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Four R’s for Christian Parenting

Parents have often wished: “It would be great if children came with an instruction book, so we would always know what to do and say while raising them! If only we had a clear set of parental directions—ones we could rely on and refer to as we make the myriad of child-rearing decisions each day. And it would help if they were easy to remember!”

To answer that wish, I offer “Four R’s for Christian Parenting” as a base, a compass, a guide for all those decisions. The four R’s are four key characteristics parents want
their children to develop:

REDEEMED: Trust they are forgiven

RESPECTFUL: Treat others with love

RESPONSIBLE: Take ownership of their actions

RESOURCEFUL: Think of ways to get things done

When faced with a parental decision on what to do or say, 
the answer will be to do or say
that which best helps your child be respectful, responsible, or resourceful, all the while being assured that he or she is a redeemed child of God. Reminding our children of these key characteristics will give the proper foundation to all we are trying to teach. Let’s take a closer look.


Both parents and children are sinful. We will make mistakes. Our actions and words will be hurtful instead of helpful. Rules will be broken. Sin still calls for repentance. Discipline, correction, and consequences will be needed. But in every situation, all involved are still also REDEEMED.

While Satan, the roaring lion, 
will do all he can to make both parents and children feel they are guilty, unlovable, and unforgiveable, our God still loves us and has forgiven us.

That unconditional love and forgiveness we receive from God is the same love and forgiveness we offer to our children. As a matter of fact, forgiving our children when they are rebellious and sinful truly helps us understand the tremendous love and forgiveness of God for us.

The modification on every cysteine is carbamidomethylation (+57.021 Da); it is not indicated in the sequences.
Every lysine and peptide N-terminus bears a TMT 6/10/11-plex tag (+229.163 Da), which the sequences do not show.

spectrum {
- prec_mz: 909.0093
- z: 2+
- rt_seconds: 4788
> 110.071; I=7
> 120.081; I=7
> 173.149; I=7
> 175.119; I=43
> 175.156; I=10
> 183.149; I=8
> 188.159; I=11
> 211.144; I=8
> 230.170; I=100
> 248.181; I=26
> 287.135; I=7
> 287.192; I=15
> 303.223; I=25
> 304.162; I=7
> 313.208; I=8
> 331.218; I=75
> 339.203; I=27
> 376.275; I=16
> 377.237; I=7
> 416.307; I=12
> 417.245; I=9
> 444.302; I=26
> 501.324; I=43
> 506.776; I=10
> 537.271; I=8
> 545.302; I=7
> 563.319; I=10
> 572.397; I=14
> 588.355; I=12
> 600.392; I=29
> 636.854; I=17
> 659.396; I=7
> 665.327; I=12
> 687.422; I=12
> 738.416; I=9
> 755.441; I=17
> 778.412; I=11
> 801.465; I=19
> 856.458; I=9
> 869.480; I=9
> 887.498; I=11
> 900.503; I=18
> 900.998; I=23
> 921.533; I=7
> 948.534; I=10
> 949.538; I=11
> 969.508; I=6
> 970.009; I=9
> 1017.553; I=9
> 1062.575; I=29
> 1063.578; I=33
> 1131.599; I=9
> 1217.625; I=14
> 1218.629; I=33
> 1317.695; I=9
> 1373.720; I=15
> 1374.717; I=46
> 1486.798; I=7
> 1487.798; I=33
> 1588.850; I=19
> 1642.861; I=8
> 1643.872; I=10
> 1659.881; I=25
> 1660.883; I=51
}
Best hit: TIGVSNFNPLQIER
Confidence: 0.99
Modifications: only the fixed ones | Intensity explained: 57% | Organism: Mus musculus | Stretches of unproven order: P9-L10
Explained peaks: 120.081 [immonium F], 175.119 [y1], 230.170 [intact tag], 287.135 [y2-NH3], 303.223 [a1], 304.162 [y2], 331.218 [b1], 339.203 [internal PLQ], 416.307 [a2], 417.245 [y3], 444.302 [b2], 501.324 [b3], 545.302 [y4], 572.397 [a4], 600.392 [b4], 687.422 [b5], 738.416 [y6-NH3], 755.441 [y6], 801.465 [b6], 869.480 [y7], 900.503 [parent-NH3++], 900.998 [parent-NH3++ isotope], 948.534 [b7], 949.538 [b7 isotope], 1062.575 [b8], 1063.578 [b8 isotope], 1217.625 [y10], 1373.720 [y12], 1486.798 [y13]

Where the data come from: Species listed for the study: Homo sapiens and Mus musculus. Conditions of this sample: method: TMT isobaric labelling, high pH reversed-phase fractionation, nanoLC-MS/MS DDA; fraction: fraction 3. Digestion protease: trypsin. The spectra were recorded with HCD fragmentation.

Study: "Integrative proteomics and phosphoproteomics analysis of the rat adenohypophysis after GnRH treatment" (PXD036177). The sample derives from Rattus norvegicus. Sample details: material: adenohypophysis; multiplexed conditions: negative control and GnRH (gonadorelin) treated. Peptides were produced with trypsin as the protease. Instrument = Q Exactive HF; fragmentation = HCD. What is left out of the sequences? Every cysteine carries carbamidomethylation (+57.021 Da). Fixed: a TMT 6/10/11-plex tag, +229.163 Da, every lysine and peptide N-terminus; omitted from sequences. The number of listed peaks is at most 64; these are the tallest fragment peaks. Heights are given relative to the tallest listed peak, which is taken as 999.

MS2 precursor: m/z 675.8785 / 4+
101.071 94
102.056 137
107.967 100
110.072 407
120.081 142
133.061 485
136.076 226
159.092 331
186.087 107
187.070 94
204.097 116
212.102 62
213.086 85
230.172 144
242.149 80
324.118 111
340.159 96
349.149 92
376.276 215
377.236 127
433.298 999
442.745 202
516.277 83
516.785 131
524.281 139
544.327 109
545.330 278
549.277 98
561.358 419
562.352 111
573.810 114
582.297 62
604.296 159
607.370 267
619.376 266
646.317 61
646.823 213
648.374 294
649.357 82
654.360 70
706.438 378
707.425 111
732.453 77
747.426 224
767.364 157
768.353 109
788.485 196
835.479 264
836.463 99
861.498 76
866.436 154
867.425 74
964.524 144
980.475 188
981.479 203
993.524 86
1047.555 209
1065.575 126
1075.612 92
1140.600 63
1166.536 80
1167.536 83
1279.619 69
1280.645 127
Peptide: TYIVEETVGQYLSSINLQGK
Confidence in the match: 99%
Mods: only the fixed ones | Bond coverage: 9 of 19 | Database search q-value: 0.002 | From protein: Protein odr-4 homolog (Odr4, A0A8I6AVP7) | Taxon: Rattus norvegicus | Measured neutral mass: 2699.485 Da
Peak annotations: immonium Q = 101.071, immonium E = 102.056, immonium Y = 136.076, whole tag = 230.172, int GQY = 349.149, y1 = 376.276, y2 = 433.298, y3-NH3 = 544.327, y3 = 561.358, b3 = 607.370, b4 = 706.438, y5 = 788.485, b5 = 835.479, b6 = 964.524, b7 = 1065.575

What a privilege it is as a Christian parent to reflect the love of God by continually assuring our children that they are redeemed children of God! Some suggestions for keeping the first R—Redeemed—in your family.

  • Demonstrate true joy and thankfulness in being forgiven.
  • Have regular family devotions.
  • Pray continually with and for your children.
  • Model forgiveness as husband and wife.
  • Conclude all discipline with an assurance of God’s and your forgiveness.


We are raising children in a society in which people often fail to show respect for one another. Our Christian homes need to be models of respect. It
all starts with the modeling done by parents. Husbands and wives need to respect one another and their parents, the children’s grandparents. Parents need to treat their children in a respectful manner, treating them as valued members of the family and listening to them.

Discipline needs to be carried out in a respectful manner. Parents need to emphasize the what, where, and when of the misbehavior instead of spending vast amounts of time getting to the why of the behavior. Parents need to help the child change the behavior, not intimidate him or her into doing so. Parents need to provide structure in a child’s life.

Children need to be taught from a young age that showing respect for parents and others in authority is required and has been established by God as the proper order within a family. Dads, recognize your role in assuring that proper respect is shown to Mom.

Some ideas for keeping the second R—Respectful—in your family:

  • Do not argue with your children. They want reasons; they don’t need